Monday, 19 October 2009


WHOOPEE!! Pass the rose coloured spex, crime is on the decrease, detections are on the increase. Or so the Government would have us believe.

Whilst the production of crime statistics remain the responsibility of the Home Office, the public faith in the Criminal Justice System will not be restored.

There are now countless examples of how this Government have manipulated the numbers to portray the impression that all in the garden is rosy.

According to research by the Committee on Standards in Public Life, trust in government Ministers to tell the truth is down from 27% (2006) to 22% (2008). Polls show politicians at the bottom of the list of professionals trusted by the public. What’s gone wrong, and what can be done about it?

At the most basic level, the Home Office has relied on the British Crime Survey to argue that violent crime has come down by 40% under this government, ignoring formal warnings by Sir David Normington, that ‘levels of the most serious violence are higher than they were ten years ago’. The BCS is an obviously poor measure of violent crime. It does not count homicide offences, rape and multiple assaults. It also excludes some of the most vulnerable victims of violence, including: the homeless, elderly people in care homes, students in digs and – until this year – all children. In fact, we know that police recorded violent crime has nearly doubled since 1997.

The Home Office clearly place great importance on the British Crime Survey (BCS), as this quote from the Home Office website confirms :-

"The BCS includes crimes which are not reported to the police, so it is an important alternative to police records. The BCS is a particularly important survey because it can provide a more complete picture of crime than police recorded crime statistics alone. The BCS includes crimes which are not reported to, or recorded by, the police and is therefore unaffected by changes in recording practices. It can provide the best guide to long-term trends in crime".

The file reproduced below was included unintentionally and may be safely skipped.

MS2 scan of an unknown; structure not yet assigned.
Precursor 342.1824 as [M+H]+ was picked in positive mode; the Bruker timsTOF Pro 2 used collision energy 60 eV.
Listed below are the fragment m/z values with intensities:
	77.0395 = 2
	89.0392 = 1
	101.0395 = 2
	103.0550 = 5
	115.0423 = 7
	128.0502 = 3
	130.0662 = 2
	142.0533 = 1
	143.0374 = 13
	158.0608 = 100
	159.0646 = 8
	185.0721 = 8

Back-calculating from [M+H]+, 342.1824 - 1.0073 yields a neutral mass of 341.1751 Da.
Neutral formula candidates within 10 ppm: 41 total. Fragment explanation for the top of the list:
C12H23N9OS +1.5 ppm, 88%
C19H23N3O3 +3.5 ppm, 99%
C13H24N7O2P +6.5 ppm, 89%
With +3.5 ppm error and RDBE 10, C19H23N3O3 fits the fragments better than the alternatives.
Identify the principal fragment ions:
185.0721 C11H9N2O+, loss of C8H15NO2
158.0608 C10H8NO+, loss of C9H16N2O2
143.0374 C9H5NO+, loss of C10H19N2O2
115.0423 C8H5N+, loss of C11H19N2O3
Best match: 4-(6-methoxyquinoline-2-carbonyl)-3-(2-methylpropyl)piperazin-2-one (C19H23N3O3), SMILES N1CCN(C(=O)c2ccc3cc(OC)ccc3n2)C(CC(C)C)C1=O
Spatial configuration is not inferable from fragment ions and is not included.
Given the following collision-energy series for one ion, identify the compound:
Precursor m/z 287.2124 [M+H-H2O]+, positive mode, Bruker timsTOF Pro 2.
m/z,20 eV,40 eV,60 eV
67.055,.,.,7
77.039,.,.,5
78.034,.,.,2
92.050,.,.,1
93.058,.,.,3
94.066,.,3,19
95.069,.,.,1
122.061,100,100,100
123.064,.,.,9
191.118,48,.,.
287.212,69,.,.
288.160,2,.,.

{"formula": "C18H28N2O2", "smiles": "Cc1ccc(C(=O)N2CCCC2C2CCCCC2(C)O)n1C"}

Reports from front line officers, of ridiculous levels of bureaucracy and procedure confirms what many of the public already suspect, that their effectiveness is severely impaired. This results in a lack of public confidence in the system of policing in the UK. How can the public be expected to have confidence in either BCS statistics or police recorded crime, when the BCS figures for 2008 suggest that over 10 million crimes were committed, yet the police recorded numbers amount to only 4.7 million?

Again front line officers provide an answer. They tell us that so much time is consumed recording and dealing with so many minor offences that are purely for the purposes of meeting political performance targets, that the most desired objective, providing protection where it's needed most, is the most impossible target of all to hit. This Government have introduced over 3000 new offences since arriving in office.